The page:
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Book Review: My Cousin Rachel

My Cousin Rachel by Daphne du Maurier (5 star review)

My Cousin Rachel

written by Daphne du Maurier

352 pages // published in 1951 // Gothic romance classic


Orphaned at an early age, Philip Ashley is raised by his benevolent older cousin, Ambrose. Resolutely single, Ambrose delights in Philip as his heir, a man who will love his grand home as much as he does himself. But the cosy world the two construct is shattered when Ambrose sets off on a trip to Florence. There he falls in love and marries - and there he dies suddenly. Jealous of his marriage, racked by suspicion at the hints in Ambrose's letters, and grief-stricken by his death, Philip prepares to meet his cousin's widow with hatred in his heart. Despite himself, Philip is drawn to this beautiful, sophisticated, mysterious Rachel like a moth to the flame. And yet... might she have had a hand in Ambrose's death?

My Review

5 Star Rating

An amazing classic by Daphne du Maurier, who may be better known for writing Rebecca (my favorite!). Still, though. My Cousin Rachel? Absolutely thrilling!

This is one of those books (just like Rebecca was for me), where I breathlessly hold on to every single word while I sit in my reading nook and devour the chapters. This book just encapsulates twists in the story, and it turns in directions you didn't know were possible, yet giving you everything your heart desires out of such a maze. If I could describe My Cousin Rachel in a few short adjectives, those words would be: tasteful, refined, dark, and mysterious. Oh, and amazing.

Phillip Ashley, twenty-four years of age, has just lost the one parental guide and fatherly figure in his life. Orphaned at a young age, his bachelor uncle Ambrose reared him in his own (not always traditional) methods. These two had been incredibly close. Suffice it to say, that when Ambrose (on holiday) writes to Phillip to say he has married their cousin Rachel in Italy, the news is quite shocking, especially since it seemingly comes out of the blue. Not long after, Ambrose dies in Italy, never returning home to Cornwall. Already the questions and the intrigue have begun, and it never stops.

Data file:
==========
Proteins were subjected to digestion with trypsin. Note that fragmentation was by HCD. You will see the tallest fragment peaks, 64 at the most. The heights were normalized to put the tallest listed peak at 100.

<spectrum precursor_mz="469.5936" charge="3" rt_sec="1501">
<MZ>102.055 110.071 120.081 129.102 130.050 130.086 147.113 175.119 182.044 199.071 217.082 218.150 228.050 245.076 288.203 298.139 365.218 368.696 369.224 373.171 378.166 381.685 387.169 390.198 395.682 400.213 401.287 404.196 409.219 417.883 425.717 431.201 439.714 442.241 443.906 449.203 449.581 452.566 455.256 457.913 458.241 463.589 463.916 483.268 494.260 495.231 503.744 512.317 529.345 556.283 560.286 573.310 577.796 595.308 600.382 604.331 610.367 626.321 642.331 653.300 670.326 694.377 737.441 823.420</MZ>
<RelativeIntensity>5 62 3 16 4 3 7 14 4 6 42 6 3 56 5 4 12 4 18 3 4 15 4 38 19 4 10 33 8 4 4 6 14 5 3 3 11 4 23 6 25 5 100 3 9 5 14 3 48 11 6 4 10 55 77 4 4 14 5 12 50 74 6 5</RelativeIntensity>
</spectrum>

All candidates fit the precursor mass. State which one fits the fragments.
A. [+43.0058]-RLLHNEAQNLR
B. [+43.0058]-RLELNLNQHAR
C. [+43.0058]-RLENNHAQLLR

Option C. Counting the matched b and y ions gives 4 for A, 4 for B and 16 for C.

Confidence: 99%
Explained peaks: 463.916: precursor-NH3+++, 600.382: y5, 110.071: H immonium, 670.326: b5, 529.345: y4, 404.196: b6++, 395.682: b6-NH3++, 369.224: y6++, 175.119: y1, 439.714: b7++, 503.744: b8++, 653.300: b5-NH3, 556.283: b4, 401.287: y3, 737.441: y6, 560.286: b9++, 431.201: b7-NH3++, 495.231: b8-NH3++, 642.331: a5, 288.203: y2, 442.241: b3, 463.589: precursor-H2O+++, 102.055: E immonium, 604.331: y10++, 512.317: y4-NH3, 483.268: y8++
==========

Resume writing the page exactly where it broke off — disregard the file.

Eventually this Rachel, now widowed, visits Phillip at the estate which will soon be put in his name, once his twenty-fifth birthday arrives. Phillip's perspective of Rachel changes over time, from imagining the worst of her to switching to, well, quite the opposite.

This is a book with an ending that... the reader just has to make up your own mind about. It's one that makes the blood pump in your veins and makes your thinking organ to do its work. What was the author trying to say in the end? Did good or evil triumph? That's for each reader to decide. It has left me with a fantastic, absolute thrill though, that's all I know for certain.

NOTE to the discerning reader & parents: The one thing I didn't approve of is how many times the characters so easily took the Lord's name in vain.

It's a Gothic classic from 1951, and the thrilling bits unravel slowly, building tension, drawing the reader in willingly. I could hardly wait to get through each chapter because the suspense was always there on the horizon, like something dangling in front of you just out of reach, and you always keep wanting it, and more.

What intrigue.

Available on Amazon in hardcover, paperback, e-book, and audiobook format.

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This is book #4 for me in the Back to the Classics 2017 challenge.
[CATEGORY: Romance Classic]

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